A street in Philly's Francisville neighborhood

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As recently as Monday, Wells Fargo wasn’t sure it would accept CARES Act money meant to cover mortgages for Pennsylvanians economically hurt by the pandemic, according to an emailed statement, leaving some Philly residents who’d received rejections on the edge of despair. On Tuesday, after mounting pressure from advocates and the press, the lender changed its mind.

“I’ve been calling them all week,” said Pam Raines, a 50-year-old costumer at the Kimmel Center who said she’s been out of work since mid-March.

“The phone line says ‘Thank you for choosing Wells Fargo,’ but I didn’t choose Wells Fargo,” Raines added. “They bought my mortgage. They chose me.”

To avoid emptying her savings, Raines applied to the Pennsylvania Mortgage Assistance Program, known as PMAP. Created after the first federal stimulus package passed in March, the program offered eligible Pa. homeowners a grant of up to $1,000 in aid for six months.

Raines’ application was approved by the state at the end of October. The money would cover more than two-thirds of the monthly payment on her South Philly home, and she breathed a small sigh of relief. But the feeling was short-lived.

A rejection letter from Wells Fargo arrived last week, she said, kicking off a new panic.

It subsided again Tuesday, when this reporter informed Raines the lender had reversed its stance.

Wells Fargo communicated its new position via email. “After additional discussions, [we] are pleased to be able accept funds from the program for all eligible homeowners that have been approved and submitted by the state,” a spokesperson wrote on Tuesday afternoon.

The bank’s flip-flop comes less than a week before PMAP’s Nov. 30 deadline, when any undistributed money from the original $25 million pot would become ineligible for relief and would instead be sent back to state coffers. Lawmakers in Harrisburg recently voted to use leftover CARES Act funds to balance the Pa. budget.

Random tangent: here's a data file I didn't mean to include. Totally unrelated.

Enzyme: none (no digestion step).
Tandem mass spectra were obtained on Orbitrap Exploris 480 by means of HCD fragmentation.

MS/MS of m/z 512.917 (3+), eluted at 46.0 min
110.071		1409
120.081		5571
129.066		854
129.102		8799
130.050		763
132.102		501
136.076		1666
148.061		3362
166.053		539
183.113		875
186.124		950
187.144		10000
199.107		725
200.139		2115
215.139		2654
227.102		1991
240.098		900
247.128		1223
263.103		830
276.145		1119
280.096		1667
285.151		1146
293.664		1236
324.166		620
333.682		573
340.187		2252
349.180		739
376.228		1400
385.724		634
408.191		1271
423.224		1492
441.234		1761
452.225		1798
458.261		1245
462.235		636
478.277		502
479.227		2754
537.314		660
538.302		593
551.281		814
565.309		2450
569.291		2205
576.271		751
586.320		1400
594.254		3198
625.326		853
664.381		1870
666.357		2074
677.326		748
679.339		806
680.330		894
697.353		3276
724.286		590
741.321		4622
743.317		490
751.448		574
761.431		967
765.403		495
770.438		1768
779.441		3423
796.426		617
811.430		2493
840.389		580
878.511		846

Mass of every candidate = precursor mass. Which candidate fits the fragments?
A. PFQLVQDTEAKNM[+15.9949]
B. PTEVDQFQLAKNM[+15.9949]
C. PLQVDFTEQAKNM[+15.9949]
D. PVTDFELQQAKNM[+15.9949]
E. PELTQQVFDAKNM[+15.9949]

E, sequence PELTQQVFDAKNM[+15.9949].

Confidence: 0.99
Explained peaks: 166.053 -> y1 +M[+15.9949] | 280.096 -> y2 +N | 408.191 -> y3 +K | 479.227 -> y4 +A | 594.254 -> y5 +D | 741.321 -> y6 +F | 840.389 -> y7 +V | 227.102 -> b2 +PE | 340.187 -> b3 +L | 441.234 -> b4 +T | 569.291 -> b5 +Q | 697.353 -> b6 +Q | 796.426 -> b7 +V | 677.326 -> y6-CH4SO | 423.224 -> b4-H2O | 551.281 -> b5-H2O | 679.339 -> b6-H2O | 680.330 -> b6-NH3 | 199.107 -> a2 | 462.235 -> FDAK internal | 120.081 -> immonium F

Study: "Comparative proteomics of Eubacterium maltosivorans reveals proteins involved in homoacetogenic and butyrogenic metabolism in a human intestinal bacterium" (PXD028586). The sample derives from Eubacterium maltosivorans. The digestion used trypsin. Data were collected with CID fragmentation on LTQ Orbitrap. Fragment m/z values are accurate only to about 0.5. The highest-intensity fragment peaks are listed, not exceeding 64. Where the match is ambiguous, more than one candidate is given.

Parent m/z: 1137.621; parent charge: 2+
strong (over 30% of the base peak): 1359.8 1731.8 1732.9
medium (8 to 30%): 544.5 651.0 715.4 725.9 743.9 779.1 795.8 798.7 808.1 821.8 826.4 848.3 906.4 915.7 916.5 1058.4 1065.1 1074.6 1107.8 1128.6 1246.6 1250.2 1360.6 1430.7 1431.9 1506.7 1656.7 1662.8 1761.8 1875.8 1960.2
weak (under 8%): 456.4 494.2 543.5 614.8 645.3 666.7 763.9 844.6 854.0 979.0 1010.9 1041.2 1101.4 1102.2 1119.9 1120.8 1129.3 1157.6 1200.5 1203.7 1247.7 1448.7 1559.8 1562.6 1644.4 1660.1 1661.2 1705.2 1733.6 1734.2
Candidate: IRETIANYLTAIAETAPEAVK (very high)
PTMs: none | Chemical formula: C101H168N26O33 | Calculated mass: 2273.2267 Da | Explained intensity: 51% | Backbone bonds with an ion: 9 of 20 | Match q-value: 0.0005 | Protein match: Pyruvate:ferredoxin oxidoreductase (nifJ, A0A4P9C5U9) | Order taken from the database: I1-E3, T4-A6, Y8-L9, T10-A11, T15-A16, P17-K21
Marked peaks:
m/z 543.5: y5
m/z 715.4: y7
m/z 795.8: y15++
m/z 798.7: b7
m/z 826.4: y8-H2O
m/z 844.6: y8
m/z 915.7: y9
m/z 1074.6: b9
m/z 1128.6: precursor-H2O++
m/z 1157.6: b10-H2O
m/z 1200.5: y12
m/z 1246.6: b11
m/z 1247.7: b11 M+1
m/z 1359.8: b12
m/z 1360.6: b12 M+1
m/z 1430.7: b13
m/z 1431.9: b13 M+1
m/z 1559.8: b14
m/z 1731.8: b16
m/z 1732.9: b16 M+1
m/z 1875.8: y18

A changing position, relenting only under pressure

Wells Fargo, Philly’s largest lender, had been wary of participating in the relief program since the start. It pulled out in September, only to do a 180 and rejoin after pressure from advocates and the press.

Then on Nov. 19, it pulled another about-face, and began rescinding approvals for anyone whose mortgage was more than the grant-covered $1,000 a month.

“I have a congratulatory letter, then probably a week later they sent me a letter saying no,” said Margo Jones, 50, a furloughed flight attendant living in Northeast Philly.

Asked about the situation for homeowners like Jones, Wells Fargo initially told Billy Penn it was “hopeful that the issues preventing us from making it available for all qualified customers can be resolved.”

Only after mounting pressure and questions from groups like the Philadelphia Unemployment Project, Philadelphia Legal Assistance, Save Your Home Philly, the Pennsylvania Housing Finance Association did the bank decide to switch its policy and cover all approved homeowners.

“It’s frustrating that people were put in peril during the holiday season about whether or not they will have their homes.” said James Jackson of the Philadelphia Unemployment Project.

Confusion has plagued PMAP for months. By the initial Sept. 30 deadline to apply for relief, less than a third of the funding had been requested. Governor Tom Wolf signed an emergency order extending the application period through Nov. 4, but did not address what critics said were systemic issues with the program.

A bipartisan bill introduced in Harrisburg to address those issues was shelved by Pa. Senate Majority Leader Jake Corman, whose office said the proposed fixes were “moot.”

Yet as of Nov. 20, state records show only two-thirds of the available PMAP money, about $17 million, had been requested. Of that, $11 million had been approved, with just $5 million disbursed.

Upon learning Wells Fargo had decided to accept the funds for her mortgage, Northeast Philly’s Jones literally screamed with joy.

“I’m really happy,” Jones said. “$6,000 is a lot of money that I won’t have to owe when I go back to work.”